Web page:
My night with Robbie Williams, a Tom Jones impersonator and thousands of Shane Warne fans

Ordinarily, people get paid to be extras in a movie. But when you’re Robbie Williams, the normal rules don’t apply.

On both Saturday and Sunday nights, Melbourne’s Rod Laver Arena was packed to the gills with fans of pop music’s cheekiest chappy. Officially billed An Evening with Robbie Williams, the show promised one hour of Robbie’s greatest hits, followed by an interview where the UK superstar will share stories of his life and offer audience members an exclusive insight into how this will be translated into the forthcoming film, Better Man.

Fans were encouraged to raid the back of the wardrobe and come dressed in their best ’90s concert-going outfit because select performances from the night will be filmed for inclusion in the biopic.

Tickets cost $100. The minimum rate of pay for movie extras, meanwhile, is $32. 89 per hour, with a minimum call of four hours ($131. 56 in total) – which technically means Robbie owes $231. 56 to every person who turned up to each of his shows on the weekend.

It’s unlikely that many punters will feel aggrieved though after the master showman delivered a set that was part concert, part chat, part film shoot – and all entertainment.

Dressed in black jeans and singlet, two-tone loafers and a silver lame jacket, Williams emerged onstage to the classical bombast of Carl Orff’s O, Fortuna from Carmina Burana, sang his first song then turned his back on the audience and pointed to his bum. I’m Robbie f—ing Williams. This is my band, this is my arse, and tonight, Melbourne is ours!

Over an hour or so, with his 12-piece backing band and four dancers clad in full-length skin-tight silver bodysuits, he ran through a best-of package that began with Let Me Entertain You, peaked with Rock DJ and finished with Angels.

In between, he cracked jokes, made asides to the audience, berated a couple of blokes for arriving late (or leaving early – it was hard to tell which) and serenaded a girl called Melissa. Or Melinda. It’s all the same to me, he quipped.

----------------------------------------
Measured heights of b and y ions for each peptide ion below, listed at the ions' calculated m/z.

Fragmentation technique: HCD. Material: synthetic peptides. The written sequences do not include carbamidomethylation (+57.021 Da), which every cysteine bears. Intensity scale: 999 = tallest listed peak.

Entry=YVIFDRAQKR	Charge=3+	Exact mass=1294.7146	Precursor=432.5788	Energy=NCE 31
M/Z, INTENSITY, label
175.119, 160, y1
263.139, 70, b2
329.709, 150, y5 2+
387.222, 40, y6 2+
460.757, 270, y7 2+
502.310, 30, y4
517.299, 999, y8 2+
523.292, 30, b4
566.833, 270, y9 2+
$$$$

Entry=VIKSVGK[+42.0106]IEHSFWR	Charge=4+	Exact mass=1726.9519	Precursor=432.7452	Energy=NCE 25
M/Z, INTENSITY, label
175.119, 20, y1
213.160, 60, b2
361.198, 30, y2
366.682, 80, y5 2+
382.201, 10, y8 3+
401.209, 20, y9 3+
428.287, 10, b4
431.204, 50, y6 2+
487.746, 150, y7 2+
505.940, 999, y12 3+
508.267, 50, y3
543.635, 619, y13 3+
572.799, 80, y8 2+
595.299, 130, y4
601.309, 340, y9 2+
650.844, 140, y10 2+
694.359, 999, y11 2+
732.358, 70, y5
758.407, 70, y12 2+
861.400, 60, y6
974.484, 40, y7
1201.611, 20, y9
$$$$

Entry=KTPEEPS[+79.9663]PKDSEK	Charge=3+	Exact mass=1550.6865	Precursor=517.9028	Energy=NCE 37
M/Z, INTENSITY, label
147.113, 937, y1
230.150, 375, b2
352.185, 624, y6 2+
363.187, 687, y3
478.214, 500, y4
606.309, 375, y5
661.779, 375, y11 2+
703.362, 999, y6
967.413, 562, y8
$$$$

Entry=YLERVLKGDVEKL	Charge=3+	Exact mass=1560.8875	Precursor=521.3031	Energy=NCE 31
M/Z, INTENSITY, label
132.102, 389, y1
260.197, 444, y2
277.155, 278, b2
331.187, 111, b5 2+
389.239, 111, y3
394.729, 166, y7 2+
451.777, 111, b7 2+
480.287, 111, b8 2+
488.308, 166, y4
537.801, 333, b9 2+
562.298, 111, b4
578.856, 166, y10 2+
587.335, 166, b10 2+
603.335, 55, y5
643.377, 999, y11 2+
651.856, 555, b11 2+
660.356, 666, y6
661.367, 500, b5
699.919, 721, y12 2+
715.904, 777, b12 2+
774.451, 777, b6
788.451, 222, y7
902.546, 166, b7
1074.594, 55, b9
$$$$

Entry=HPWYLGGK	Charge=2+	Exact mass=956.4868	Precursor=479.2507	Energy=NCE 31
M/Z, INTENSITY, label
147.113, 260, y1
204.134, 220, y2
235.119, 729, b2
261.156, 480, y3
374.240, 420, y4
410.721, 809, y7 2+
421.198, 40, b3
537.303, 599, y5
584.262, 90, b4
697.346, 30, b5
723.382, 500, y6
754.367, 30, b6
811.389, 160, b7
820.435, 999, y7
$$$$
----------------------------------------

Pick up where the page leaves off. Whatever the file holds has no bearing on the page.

He sat with the Nine Network’s entertainment reporter Richard Wilkins to chat briefly about his film, before the director Michael Gracey (The Greatest Showman) took to the stage to talk about how great it was to be making the big-budget R-rated satirical biopic – which traces William’s rise from the boy band years of Take That to contented middle-age via some wild adventures in sex, drugs and rock’n’roll – in his hometown.

At one point, Williams even led the crowd in a swaying chant of Warney. The seemingly spontaneous tribute to the cricketer was .

The reason the show was happening at all, though, was so that Gracey could recreate a moment from the 1998 Brit Awards in which Williams performed a duet with Tom Jones. The Welsh singer wasn’t there – he’s too f—ing expensive, Williams told the crowd – so vocal duties on the cover of Wilson Pickett’s 1960s soul hit Land of a Thousand Dances were shared with a performer introduced only as Australia’s top Tom Jones impersonator.

Other than the sit-down chat, the clearest indications this was not your normal show were the fact the number was done twice (for the benefit of the cameras) and that the audience was asked to put away their smartphones, since mobiles capable of filming a performance were in short supply 24 years ago.

Better Man, which has a budget of around $107 million and in some scenes, is in production at Docklands Studios Melbourne and throughout Victoria, and is expected to be released in the second half of 2023.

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